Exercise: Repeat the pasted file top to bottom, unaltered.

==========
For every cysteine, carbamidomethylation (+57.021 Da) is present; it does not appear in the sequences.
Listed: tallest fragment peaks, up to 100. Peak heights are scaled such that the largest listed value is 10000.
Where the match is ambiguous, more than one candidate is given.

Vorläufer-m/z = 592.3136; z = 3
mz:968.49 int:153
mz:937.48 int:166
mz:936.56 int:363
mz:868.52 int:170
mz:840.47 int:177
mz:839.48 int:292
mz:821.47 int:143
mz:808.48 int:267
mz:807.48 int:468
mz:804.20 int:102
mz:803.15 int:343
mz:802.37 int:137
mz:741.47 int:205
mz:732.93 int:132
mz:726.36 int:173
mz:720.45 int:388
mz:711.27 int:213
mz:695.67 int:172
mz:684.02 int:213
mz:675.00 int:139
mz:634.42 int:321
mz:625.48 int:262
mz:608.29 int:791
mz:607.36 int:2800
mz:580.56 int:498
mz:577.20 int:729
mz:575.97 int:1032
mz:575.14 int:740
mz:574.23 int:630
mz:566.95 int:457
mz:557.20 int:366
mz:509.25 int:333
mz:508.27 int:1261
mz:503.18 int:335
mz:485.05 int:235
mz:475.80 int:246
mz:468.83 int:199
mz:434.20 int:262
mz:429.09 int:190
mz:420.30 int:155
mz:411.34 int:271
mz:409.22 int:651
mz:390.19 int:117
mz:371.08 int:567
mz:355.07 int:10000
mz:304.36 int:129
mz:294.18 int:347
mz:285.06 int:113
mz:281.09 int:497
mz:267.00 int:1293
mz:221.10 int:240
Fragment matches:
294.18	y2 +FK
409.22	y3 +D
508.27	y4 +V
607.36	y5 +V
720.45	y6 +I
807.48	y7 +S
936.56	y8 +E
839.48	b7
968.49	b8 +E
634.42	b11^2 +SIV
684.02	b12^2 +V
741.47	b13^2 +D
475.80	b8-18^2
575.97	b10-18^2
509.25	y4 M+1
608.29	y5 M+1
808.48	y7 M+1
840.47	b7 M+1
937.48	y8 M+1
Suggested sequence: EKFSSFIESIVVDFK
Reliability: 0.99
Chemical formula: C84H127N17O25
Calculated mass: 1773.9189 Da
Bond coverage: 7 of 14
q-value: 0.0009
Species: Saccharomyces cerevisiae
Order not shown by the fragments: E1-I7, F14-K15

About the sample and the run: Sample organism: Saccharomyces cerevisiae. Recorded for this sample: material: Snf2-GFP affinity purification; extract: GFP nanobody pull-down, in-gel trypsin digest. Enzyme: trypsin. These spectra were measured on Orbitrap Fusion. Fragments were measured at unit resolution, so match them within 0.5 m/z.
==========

For every cysteine, carbamidomethylation (+57.021 Da) is present; it does not appear in the sequences.
Listed: tallest fragment peaks, up to 100. Peak heights are scaled such that the largest listed value is 10000.
Where the match is ambiguous, more than one candidate is given.

Vorläufer-m/z = 592.3136; z = 3
mz:968.49 int:153
mz:937.48 int:166
mz:936.56 int:363
mz:868.52 int:170
mz:840.47 int:177
mz:839.48 int:292
mz:821.47 int:143
mz:808.48 int:267
mz:807.48 int:468
mz:804.20 int:102
mz:803.15 int:343
mz:802.37 int:137
mz:741.47 int:205
mz:732.93 int:132
mz:726.36 int:173
mz:720.45 int:388
mz:711.27 int:213
mz:695.67 int:172
mz:684.02 int:213
mz:675.00 int:139
mz:634.42 int:321
mz:625.48 int:262
mz:608.29 int:791
mz:607.36 int:2800
mz:580.56 int:498
mz:577.20 int:729
mz:575.97 int:1032
mz:575.14 int:740
mz:574.23 int:630
mz:566.95 int:457
mz:557.20 int:366
mz:509.25 int:333
mz:508.27 int:1261
mz:503.18 int:335
mz:485.05 int:235
mz:475.80 int:246
mz:468.83 int:199
mz:434.20 int:262
mz:429.09 int:190
mz:420.30 int:155
mz:411.34 int:271
mz:409.22 int:651
mz:390.19 int:117
mz:371.08 int:567
mz:355.07 int:10000
mz:304.36 int:129
mz:294.18 int:347
mz:285.06 int:113
mz:281.09 int:497
mz:267.00 int:1293
mz:221.10 int:240
Fragment matches:
294.18	y2 +FK
409.22	y3 +D
508.27	y4 +V
607.36	y5 +V
720.45	y6 +I
807.48	y7 +S
936.56	y8 +E
839.48	b7
968.49	b8 +E
634.42	b11^2 +SIV
684.02	b12^2 +V
741.47	b13^2 +D
475.80	b8-18^2
575.97	b10-18^2
509.25	y4 M+1
608.29	y5 M+1
808.48	y7 M+1
840.47	b7 M+1
937.48	y8 M+1
Suggested sequence: EKFSSFIESIVVDFK
Reliability: 0.99
Chemical formula: C84H127N17O25
Calculated mass: 1773.9189 Da
Bond coverage: 7 of 14
q-value: 0.0009
Species: Saccharomyces cerevisiae
Order not shown by the fragments: E1-I7, F14-K15

About the sample and the run: Sample organism: Saccharomyces cerevisiae. Recorded for this sample: material: Snf2-GFP affinity purification; extract: GFP nanobody pull-down, in-gel trypsin digest. Enzyme: trypsin. These spectra were measured on Orbitrap Fusion. Fragments were measured at unit resolution, so match them within 0.5 m/z.